Someone once told me that the older you get, the faster time goes by. And there is nothing like a calendar to make that apparent. This month I was flattered (if a little embarrassed) to be “Miss May” for Luke’s Lobster Ladies Calendar. It got me thinking about another time I was featured in a calendar – the year was 1995 and the month was April. The calendar was a sailing calendar, the shot was taken off the coast of New Zealand in early 1994 – finishing our leg from Australia to New Zealand during the Whitbread Round the World Race (now the Volvo Ocean Challenge). That leg was our shortest, less than two weeks, a jaunt between the two grueling Southern Ocean legs.
We had celebrated Christmas and New Years in Australia, it was my first Christmas away from home – I was 23 – the youngest member of the second all women’s team to compete in the Whitbread. How I got a berth aboard is still a mystery to me. The season before, facing a dismal job market, the recent divorce of my parents and with itchy feet, I had set off from Camden, Maine to assist with a delivery of a sailboat to Antigua. The skipper was from South Africa, the first mate Australian and the other crew member from New Zealand – all men. I can only imagine what my father thought driving away that cold November evening after helping me lug my sea bag aboard.
I was launched from Penobscot Bay to a world I had not known existed. In a matter of months, I could decipher a kiwi accent from an Australian one and could execute a jibe on the foredeck in 25 knots of breeze on the midnight watch. Once launched, I never looked back, or at least not for a time.
Delivering a boat from San Diego to New York, having just come through the Panama Canal, on a lazy pre-dawn watch, the kiwi who had made that first passage with me said casually, “I heard there’s an all woman’s team forming for the next Whitbread Merritt, you should have a go”. I didn’t need more convincing. I made my way to Annapolis and showed up at the boat, unannounced. I can only guess at what I said when I got there: “I’m Merritt, I’d like to have a go.”
And so it was I became the bowman aboard that team. Woefully inexperienced, I compensated by doing the tasks no one else wanted to do: oil in the bilge with a sea running, I was the first to volunteer to clean it. (I did get out of coffee-making duty after I inadvertently -?- made the coffee with salt water). The foredeck was the bowman’s domain; that job usually reserved for the least experienced and youngest members of the crew. I shared the honors with a kiwi girl named Leah. We “hot bunked” in the worst bunk, next to the galley, on the top, where during one of the Southern Ocean legs when our heater broke the condensation streamed on to our sleeping bag; we lined it with trash bags, an ineffective and uncomfortable solution. We spent our watches up the mast, or getting bashed about on the bow during spinnaker changes. We didn’t make decisions or offer input – that was reserved for the “after guard” – the navigator, skipper, tactician. Our value derived from how much we could endure and how efficiently we could get the job done– whether climbing the mast to repair the wind gear at the top, or doing a peel a from a #4 genoa to a #2 in a building breeze. The boat was a Whitbread 60- essentially a 64’ skiff – and we hurled through the ‘emerald highway’ surfing down waves so quickly we outran the sea and crashed into the wave in front of us. They call it the roaring 40s for a reason. The sound and exhileration was constant – and there, I cut my teeth on life.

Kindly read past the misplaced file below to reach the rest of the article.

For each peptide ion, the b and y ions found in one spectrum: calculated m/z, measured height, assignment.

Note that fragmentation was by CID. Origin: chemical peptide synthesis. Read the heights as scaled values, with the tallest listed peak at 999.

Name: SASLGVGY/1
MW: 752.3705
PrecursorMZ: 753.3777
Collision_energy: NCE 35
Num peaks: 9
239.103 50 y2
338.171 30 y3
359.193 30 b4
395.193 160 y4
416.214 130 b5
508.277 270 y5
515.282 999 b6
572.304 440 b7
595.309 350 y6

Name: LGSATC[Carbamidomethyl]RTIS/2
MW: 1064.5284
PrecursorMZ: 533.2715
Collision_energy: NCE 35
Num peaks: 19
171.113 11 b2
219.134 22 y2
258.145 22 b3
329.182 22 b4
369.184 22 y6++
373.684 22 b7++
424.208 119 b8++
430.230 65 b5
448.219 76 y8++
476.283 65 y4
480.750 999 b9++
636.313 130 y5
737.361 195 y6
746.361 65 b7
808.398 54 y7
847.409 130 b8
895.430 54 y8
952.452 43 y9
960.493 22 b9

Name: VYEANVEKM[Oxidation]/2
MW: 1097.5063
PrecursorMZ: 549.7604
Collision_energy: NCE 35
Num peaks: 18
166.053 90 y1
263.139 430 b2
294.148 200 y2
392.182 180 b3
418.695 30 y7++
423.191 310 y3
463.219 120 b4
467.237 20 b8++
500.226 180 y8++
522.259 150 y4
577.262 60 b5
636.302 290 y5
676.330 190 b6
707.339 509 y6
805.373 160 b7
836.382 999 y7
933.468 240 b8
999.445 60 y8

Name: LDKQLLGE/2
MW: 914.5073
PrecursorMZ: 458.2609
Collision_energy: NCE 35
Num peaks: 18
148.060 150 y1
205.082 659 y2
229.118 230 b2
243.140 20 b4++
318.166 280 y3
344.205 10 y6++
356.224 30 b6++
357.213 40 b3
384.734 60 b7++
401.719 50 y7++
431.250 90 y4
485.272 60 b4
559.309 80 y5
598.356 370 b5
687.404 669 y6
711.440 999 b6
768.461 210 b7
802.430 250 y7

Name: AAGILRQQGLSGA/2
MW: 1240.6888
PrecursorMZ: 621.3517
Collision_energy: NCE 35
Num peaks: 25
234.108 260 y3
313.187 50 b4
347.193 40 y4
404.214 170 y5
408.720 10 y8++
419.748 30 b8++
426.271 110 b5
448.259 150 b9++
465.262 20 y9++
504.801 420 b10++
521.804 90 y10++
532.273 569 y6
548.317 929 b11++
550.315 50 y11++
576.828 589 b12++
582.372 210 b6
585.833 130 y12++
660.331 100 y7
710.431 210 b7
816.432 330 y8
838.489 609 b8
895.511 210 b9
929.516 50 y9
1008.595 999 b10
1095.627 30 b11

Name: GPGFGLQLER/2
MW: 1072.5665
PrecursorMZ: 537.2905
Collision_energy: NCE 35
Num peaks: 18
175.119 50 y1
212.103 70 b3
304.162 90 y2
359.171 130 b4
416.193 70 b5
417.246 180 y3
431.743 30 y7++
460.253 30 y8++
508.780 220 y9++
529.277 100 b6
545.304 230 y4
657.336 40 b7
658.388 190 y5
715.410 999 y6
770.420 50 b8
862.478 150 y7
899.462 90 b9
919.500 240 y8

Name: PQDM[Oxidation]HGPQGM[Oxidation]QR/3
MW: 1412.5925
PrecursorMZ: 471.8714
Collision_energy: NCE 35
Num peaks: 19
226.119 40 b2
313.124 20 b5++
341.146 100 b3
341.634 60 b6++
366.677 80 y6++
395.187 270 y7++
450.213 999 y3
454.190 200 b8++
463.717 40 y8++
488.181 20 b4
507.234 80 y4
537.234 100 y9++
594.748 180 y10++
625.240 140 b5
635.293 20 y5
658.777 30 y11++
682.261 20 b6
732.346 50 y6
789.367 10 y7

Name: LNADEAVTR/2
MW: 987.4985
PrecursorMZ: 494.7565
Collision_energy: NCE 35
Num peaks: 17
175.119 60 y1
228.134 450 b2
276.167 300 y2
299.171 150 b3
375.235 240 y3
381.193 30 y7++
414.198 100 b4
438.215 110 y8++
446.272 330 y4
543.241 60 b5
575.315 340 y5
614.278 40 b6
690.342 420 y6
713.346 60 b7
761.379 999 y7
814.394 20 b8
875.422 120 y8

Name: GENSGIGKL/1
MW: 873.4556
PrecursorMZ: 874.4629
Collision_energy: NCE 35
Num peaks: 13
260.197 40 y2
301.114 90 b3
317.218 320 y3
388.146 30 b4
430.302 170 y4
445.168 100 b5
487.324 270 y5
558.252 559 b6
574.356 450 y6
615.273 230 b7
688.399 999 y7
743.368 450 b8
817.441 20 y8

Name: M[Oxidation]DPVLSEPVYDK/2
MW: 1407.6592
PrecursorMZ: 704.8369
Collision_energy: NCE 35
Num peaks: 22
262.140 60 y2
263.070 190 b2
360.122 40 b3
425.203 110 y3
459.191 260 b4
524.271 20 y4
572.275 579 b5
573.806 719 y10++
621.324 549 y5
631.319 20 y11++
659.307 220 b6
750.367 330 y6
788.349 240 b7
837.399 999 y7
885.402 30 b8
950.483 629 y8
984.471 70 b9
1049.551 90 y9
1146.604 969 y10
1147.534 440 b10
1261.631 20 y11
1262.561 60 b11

From that round the world team, I joined the first all woman’s America’s Cup team. Life was picking up pace, I could feel it then. I hung my sailing boots up after nearly a decade, made my home in Maine, became a lawyer, got married, divorced, had three children. And then my youngest went to kindergarten. Time, accelerating.
One month + 2 Decades + A Different Ocean – it’s May, 2018. The Tenants Harbor Fisherman’s Co-op I helped found with Luke Holden and local fishermen from Tenants Harbor, many of whom I had grown up around, is in full swing. My connection to Luke and Luke’s Lobster was simple: I had heard the Miller brothers might sell their wharf (one of the few remaining locally owned fishing wharfs in the area), where I had worked for their mother and sister as a teenager. I got a mutual friend to introduce me to Luke, and we got on a call. It went something like this: “Hi Luke, I’m Merritt, there’s a wharf in Tenants Harbor I think you should get involved with.”
Another season is bearing down on us, the acceleration and excitement of all it will bring palpable – I can feel it on the sou’westerly breeze that’s more and more frequent as the days lengthen and warm.